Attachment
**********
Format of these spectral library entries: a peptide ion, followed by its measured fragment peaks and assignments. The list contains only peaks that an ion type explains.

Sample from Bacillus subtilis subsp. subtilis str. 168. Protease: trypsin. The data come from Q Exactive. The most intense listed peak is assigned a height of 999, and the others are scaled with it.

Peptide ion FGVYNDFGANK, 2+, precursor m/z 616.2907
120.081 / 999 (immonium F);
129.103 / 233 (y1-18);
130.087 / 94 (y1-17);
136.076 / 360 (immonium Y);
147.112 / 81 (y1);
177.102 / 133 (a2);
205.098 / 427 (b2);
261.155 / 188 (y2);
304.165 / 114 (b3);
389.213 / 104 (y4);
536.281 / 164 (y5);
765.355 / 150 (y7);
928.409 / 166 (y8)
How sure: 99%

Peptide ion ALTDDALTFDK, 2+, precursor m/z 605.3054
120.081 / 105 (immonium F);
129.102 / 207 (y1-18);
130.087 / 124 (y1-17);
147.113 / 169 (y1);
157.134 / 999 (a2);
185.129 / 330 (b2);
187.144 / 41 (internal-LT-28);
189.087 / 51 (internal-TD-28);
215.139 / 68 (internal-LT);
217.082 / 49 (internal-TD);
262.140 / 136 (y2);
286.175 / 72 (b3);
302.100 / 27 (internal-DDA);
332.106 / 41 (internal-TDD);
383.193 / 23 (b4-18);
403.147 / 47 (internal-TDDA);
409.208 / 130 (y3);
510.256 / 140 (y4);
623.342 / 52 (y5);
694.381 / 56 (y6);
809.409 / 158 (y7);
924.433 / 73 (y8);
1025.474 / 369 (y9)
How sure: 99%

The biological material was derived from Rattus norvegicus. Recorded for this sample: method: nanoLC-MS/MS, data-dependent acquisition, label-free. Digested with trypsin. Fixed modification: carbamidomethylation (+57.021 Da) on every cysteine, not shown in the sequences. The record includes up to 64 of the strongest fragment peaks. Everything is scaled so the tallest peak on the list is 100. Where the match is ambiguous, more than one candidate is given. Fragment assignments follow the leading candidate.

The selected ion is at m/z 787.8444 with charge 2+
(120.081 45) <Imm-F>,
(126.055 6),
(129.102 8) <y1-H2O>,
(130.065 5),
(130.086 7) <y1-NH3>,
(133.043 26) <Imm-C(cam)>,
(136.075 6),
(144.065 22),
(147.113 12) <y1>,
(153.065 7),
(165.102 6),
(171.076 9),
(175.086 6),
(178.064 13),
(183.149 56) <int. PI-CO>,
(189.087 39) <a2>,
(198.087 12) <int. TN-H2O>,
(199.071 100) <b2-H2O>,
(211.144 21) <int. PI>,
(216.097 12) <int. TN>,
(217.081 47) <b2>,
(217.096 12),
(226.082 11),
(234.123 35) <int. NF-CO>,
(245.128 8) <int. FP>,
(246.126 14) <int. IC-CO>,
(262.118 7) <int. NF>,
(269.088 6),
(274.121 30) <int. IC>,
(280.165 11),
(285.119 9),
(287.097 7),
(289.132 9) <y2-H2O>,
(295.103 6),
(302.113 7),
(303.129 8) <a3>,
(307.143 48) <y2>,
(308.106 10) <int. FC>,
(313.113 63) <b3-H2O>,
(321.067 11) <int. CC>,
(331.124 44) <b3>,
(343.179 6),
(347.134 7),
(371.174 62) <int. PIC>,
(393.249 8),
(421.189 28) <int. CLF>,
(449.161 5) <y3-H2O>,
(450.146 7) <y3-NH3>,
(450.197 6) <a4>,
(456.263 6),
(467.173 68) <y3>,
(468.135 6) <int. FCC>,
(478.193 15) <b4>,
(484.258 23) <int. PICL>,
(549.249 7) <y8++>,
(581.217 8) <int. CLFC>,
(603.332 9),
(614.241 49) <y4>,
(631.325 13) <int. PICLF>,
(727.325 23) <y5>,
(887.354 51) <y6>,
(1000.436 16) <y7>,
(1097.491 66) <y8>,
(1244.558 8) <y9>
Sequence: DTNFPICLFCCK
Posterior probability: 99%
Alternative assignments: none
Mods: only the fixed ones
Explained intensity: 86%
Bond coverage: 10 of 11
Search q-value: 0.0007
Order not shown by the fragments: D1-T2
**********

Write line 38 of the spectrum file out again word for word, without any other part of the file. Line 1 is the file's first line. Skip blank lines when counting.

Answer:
694.381 / 56 (y6);